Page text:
Shareholder activism and “suggestivism” continue to gain traction. With the success that activists have experienced throughout 2015, coupled with significant new money being allocated to activist funds, there is no question that activism will remain strong in 2016.
In the first half of 2015, more than 200 U.S. companies were publicly subjected to activist demands, and approximately two-thirds of these demands were successful, at least in part.i A much greater number of companies are actually targeted by activism, as activists report that less than a third of their campaigns actually become public knowledge.ii Demands have continued, and will continue, to vary: from requests for board representation, the removal of officers and directors, launching a hostile bid, advocating specific business strategies and/or opining on the merit of M&A transactions. But one thing is clear: the demands are being heard.
Many activist investors have evolved from corporate gadflies to powerful and increasingly dominant forces as they have gained support and credibility from institutional investors. According to a recent survey of more than 350 mutual fund managers, half had been contacted by an activist in the past year, and 45 percent of those contacted decided to support the activist.iii Mutual funds supported many prominent activist campaigns in recent years, including ValueAct Capital Management LP’s board seat at Microsoft, Starboard Value LP’s removal of the entire board at Darden Restaurants and an investor’s push for a quicker stock buyback at General Motors.iv
With the threat of activism in the air, boards need to be prepared. Directors — who are charged with overseeing the long-term goals of their companies — must also understand how activists may look at the company’s strategy and short-term results. They must understand what tactics and tools activists have available to them. They need to know and understand what defenses the company has in place and whether to adopt other protective measures for the benefit of the overall organization and stakeholders. Some specific steps companies should take include:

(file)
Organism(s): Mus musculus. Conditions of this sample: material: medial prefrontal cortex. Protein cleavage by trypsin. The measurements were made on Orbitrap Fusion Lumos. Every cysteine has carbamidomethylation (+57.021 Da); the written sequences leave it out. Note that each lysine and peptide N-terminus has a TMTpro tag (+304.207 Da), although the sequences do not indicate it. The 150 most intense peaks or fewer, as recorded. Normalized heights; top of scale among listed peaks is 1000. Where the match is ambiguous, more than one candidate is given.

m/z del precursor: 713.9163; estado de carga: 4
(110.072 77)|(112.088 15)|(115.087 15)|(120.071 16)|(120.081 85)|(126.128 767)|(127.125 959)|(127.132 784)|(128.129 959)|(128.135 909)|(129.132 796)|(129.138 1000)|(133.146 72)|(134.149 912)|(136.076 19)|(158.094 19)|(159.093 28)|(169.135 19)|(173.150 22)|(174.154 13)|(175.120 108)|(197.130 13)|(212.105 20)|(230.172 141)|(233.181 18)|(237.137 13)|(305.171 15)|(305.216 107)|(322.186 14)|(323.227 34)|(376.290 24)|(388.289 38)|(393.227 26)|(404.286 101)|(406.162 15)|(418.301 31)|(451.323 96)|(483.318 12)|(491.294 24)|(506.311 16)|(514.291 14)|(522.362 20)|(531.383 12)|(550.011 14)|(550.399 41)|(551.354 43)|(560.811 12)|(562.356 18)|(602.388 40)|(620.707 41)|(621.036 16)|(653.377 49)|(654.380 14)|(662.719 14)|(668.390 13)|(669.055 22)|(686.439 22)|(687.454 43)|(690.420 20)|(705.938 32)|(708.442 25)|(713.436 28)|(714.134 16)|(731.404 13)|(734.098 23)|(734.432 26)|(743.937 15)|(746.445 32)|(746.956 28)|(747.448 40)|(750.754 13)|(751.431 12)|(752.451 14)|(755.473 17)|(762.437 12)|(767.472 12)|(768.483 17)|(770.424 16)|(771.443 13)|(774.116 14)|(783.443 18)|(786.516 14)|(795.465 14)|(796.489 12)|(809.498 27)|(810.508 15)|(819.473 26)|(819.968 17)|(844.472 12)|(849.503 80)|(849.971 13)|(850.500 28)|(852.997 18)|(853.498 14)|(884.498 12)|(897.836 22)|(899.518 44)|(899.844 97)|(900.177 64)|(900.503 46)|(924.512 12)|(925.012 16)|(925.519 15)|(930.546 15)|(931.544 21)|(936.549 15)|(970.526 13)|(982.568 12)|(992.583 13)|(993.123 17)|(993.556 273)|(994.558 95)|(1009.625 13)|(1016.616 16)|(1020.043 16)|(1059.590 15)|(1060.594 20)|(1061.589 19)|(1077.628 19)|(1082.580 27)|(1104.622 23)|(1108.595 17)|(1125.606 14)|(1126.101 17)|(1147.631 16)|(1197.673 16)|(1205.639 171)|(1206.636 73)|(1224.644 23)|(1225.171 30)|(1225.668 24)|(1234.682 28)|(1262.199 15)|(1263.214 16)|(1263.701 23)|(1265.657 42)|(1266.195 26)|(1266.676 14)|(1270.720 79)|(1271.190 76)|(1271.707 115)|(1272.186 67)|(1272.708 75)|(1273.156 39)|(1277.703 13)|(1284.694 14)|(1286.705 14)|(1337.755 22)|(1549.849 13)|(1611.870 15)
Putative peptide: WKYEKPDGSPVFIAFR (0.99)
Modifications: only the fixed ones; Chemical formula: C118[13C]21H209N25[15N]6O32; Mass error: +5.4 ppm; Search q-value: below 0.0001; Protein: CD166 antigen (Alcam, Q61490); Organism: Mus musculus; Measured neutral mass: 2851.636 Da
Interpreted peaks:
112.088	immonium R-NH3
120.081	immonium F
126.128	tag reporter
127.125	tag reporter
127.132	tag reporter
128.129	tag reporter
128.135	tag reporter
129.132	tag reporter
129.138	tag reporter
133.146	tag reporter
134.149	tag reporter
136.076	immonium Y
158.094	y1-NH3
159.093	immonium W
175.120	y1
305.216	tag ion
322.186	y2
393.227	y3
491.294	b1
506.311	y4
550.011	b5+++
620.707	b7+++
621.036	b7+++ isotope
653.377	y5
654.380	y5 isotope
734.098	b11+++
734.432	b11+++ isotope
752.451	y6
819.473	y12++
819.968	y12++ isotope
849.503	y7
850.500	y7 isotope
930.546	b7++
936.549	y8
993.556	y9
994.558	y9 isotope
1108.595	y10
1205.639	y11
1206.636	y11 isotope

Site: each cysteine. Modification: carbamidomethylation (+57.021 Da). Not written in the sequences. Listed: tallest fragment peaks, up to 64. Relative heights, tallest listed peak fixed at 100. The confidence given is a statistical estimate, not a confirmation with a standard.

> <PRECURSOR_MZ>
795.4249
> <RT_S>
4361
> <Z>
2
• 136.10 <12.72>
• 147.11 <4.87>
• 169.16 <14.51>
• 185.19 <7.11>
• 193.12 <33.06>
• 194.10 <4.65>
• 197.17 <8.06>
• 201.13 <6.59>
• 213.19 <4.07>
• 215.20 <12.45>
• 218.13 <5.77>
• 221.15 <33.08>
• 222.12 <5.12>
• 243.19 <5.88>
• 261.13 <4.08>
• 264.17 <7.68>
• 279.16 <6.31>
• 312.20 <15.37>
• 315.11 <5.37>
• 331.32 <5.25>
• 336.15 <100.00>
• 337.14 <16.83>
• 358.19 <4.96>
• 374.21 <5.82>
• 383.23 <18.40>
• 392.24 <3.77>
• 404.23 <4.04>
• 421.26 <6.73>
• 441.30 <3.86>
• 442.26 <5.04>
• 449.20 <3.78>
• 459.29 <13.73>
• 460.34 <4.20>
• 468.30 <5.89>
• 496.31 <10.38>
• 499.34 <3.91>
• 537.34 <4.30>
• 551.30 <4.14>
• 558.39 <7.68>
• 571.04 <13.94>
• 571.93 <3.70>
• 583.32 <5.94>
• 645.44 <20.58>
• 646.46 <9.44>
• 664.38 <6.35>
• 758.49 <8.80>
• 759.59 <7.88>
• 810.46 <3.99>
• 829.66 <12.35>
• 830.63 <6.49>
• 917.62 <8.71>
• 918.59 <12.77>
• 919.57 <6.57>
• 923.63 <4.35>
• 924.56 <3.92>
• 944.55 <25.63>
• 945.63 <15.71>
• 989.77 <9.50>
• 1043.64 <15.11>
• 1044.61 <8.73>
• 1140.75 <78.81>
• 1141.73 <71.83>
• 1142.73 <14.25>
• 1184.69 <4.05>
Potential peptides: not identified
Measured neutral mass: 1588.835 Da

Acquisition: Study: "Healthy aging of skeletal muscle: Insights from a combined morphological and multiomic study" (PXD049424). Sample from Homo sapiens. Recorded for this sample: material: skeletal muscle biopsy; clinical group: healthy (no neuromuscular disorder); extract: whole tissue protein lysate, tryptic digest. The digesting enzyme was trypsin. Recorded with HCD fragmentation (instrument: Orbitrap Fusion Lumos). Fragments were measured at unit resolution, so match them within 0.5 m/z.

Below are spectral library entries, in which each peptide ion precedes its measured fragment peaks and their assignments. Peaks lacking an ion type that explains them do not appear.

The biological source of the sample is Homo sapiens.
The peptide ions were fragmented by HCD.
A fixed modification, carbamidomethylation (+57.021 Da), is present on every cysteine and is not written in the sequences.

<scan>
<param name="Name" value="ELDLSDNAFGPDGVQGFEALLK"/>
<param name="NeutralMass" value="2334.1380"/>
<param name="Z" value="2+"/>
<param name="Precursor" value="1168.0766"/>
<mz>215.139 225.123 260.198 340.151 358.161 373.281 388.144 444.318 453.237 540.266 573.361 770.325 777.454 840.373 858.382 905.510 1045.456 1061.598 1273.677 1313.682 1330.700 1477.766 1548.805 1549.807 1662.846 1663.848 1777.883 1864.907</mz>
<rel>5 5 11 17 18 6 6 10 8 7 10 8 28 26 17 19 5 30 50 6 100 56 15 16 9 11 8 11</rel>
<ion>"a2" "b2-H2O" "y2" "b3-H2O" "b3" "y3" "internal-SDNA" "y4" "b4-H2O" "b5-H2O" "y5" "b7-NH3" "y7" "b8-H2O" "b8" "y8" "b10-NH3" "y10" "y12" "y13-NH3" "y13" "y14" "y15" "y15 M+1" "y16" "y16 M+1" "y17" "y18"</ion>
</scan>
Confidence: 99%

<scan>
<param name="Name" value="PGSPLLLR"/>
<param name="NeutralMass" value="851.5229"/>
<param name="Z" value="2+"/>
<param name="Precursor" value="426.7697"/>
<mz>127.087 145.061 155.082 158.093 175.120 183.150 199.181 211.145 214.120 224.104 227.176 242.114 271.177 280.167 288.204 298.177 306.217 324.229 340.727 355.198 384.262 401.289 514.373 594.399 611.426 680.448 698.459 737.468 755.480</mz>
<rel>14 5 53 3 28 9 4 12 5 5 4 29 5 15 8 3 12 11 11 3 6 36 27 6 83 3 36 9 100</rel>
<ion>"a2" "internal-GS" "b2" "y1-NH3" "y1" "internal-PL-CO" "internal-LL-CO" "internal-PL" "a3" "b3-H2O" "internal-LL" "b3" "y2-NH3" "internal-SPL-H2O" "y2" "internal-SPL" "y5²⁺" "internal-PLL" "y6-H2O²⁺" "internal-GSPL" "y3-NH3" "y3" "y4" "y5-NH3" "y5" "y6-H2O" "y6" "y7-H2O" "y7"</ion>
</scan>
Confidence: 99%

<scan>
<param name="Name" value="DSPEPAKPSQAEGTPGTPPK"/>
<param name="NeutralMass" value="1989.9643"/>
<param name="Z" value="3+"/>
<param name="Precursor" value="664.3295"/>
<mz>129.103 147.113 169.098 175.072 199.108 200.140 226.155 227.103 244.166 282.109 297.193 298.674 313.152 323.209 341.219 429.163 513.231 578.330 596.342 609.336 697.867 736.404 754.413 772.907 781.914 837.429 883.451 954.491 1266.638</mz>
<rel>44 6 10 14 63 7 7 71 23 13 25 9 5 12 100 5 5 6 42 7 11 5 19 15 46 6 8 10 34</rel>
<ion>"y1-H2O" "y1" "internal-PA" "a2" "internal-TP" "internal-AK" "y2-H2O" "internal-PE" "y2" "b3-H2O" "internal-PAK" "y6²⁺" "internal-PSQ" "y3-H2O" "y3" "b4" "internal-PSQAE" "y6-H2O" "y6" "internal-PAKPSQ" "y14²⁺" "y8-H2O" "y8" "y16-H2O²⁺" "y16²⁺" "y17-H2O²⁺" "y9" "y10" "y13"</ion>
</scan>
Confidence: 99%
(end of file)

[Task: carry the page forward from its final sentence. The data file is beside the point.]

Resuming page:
- Understand the company’s potential vulnerabilities. Boards need to carefully review their business and strategy to identify any weak areas. Boards should be doing this irrespective of whether the company may be an obvious activist target, but they must also be mindful of whether specific areas of concern exist among its investor base. Underperformance, particularly as it relates to industry peers, is the easiest way to draw activists’ attention. Other lightning rods are large cash balances that could be returned to shareholders through dividends or stock buybacks, unrelated or underperforming divisions or business units that could be spun off, and other assets, such as real estate, that do not generate a sufficient current return and could be sold. Once vulnerabilities are identified, boards need to determine how to address them while focusing on what is in the best interests of all shareholders.
- Understand the company’s defense profiles. It is critical that boards assess what defenses the company has in place or that may be readily deployabl Many companies have become more vulnerable to an activist attack after having acceded to shareholder demands to de-stagger boards, eliminate poison pills, and give shareholders the right to vote by written consent and call special meetings. By the time activist investors approach a company, they have done hundreds or thousands of hours of homework. Boards that do not understand their company’s existing defensive profile prior to an activist overture are disadvantaged from the start.
- Prepare for an activist approach. Companies need to be prepared to respond to an activist overture. Understanding the activist’s objectives and carefully evaluating the activist’s proposal in a timely manner is critical. Companies should assemble a response team, which may include a small team of corporate officers, legal, financial and proxy advisors; and investor relations personnel, to develop a pla Having a game plan in place that addresses various scenarios will lead to a more thoughtful, productive and effective response.